Finally, in Beyond Air, we are further enhancing our position in the provision of mobile corporate travel applications by increasing our investments in locomotive, where we’ve effectively bought out the shareholders and to take this business to its next level of growth and on an international basis from its Australian home whilst we also integrated into another mobile capability. Locomotive machine is to improve the corporate travel booking and management experience, building consumer grade manage travel applications to the corporate traveler, [indiscernible] whilst integrating all of Travelport’s unique contact for airlines, car rental and hotels. Our ongoing efforts in this space [indiscernible] on the mobile devices.
All in all, therefore, Beyond Air continues to differentiate Travelport as to drive Travelport’s platform revenue and growth. We feel we’re progressing well against our stated goal of growing this part of our business to $1 billion in revenue by 2020.
So with that, let me turn the call over to Bernard to provide an overview of our financial performance before coming back with a few closing remarks.
Thank you, Gordon. Hello, everyone. Thank you for joining us today. On to slide 10, which shows a summarized income statement. Gordon touched on the key drivers of our 9% revenue growth, so let me start with our commission expense, which including amortization of customer loyalty payments, increased $34 million or 30% year-over-year. The three main factors I’d say here, but first is agent incentives, which increased as a result of normal rate inflation and mix effects. The second is the impact of strong growth and thirdly, we absorbed in full the aforementioned provision of $11 million for prepaid incentive payments made to Unister.
Group technology costs were up 10% compared to the prior year, due to incremental expense, following the vertical integration of our distributors in Japan and Russia and development costs related to our technology services. Continuing down to SG&A costs, which were 8 million or 8% higher year-on-year, this was largely driven by incremental wage costs related to the expansion of our digital businesses as well as increased headcount and wage inflation. This was offset by positive movements in our results on foreign exchange hedges.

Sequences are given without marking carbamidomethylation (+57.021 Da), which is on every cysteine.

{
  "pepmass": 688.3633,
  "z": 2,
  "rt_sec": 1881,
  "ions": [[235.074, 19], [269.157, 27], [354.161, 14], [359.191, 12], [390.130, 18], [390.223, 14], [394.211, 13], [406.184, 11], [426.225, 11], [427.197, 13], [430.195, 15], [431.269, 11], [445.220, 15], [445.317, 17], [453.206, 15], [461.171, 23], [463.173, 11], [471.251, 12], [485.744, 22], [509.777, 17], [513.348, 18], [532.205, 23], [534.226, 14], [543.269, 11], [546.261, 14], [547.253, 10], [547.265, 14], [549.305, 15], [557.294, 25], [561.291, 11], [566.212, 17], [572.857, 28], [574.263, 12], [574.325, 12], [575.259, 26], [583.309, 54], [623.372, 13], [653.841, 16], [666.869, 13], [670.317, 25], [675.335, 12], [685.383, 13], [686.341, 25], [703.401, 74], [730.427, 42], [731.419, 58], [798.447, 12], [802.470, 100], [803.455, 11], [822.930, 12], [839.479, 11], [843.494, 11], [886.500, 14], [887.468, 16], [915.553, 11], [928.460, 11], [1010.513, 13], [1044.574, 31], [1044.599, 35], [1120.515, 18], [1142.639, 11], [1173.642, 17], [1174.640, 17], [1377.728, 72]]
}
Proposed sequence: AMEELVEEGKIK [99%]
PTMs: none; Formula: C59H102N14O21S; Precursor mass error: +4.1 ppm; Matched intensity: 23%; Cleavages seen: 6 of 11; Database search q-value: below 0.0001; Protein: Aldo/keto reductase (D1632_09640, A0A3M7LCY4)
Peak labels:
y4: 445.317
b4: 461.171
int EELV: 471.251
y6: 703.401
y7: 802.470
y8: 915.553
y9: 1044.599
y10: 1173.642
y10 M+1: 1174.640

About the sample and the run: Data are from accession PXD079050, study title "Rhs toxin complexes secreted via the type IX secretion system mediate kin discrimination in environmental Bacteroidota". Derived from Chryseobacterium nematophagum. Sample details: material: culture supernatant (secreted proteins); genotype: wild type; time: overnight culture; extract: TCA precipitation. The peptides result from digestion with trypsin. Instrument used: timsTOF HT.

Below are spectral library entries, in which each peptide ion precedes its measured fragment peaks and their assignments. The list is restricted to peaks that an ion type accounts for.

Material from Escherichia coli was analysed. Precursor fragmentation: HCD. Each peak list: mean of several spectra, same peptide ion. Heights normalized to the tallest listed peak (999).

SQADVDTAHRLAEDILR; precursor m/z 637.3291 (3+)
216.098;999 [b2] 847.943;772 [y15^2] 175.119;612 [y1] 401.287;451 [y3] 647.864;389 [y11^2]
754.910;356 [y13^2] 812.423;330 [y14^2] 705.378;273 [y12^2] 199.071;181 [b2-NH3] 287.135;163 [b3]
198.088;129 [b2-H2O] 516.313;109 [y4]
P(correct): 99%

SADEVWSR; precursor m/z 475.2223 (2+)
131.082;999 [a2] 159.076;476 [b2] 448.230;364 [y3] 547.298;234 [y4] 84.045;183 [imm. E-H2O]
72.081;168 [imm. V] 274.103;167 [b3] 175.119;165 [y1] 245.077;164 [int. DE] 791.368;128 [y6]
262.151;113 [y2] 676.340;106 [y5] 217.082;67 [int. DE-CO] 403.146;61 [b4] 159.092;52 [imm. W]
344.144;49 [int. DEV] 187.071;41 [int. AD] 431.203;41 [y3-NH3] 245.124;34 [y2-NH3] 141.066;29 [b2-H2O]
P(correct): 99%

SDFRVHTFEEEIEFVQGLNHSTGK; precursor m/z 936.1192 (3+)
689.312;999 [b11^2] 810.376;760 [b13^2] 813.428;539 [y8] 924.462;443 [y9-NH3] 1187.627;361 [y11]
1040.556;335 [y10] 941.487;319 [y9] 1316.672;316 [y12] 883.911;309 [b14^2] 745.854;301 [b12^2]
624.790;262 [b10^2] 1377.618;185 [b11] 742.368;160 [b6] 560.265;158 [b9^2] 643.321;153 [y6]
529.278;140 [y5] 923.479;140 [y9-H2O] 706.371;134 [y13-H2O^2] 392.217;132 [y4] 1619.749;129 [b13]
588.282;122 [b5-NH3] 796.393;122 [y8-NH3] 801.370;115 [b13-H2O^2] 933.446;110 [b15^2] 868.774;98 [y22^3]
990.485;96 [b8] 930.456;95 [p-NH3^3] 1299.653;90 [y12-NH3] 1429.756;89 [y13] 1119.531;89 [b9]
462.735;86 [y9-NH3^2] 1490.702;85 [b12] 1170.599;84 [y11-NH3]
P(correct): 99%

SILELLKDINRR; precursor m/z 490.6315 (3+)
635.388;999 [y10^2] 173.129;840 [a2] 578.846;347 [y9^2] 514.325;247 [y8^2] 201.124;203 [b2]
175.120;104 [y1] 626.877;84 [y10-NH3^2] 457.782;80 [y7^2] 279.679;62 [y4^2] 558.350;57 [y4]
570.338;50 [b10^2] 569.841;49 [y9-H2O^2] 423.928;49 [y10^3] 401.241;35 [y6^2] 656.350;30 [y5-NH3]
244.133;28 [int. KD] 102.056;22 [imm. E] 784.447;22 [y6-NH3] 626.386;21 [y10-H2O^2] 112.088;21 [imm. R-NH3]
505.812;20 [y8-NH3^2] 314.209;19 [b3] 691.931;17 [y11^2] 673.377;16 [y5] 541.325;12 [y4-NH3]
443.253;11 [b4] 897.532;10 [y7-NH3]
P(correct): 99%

Moving to adjusted EBITDA, this increased by 3 million or 1% year-over-year with around 30 million of growth in the business, being offset by the 11 million Unister provision. Adjusted operating income was similarly impacted, up 3 million or 3% year-over-year. GAAP operating income however declined by 25 million to 38 million. This was mainly due to a 14 million unrealized loss from exchange derivative in the quarter, while we benefited from a 60 million unrealized gain in the year before.
Taking a step back, when I look at the quarter to quarter growth profile of our adjusted EBITDA in 2016, much of it will come from the first three quarters. This is due in part to the timing of our acquisitions and the ongoing investments being made in these businesses as well as the timing of the introduction of new value propositions such as rich content and branding.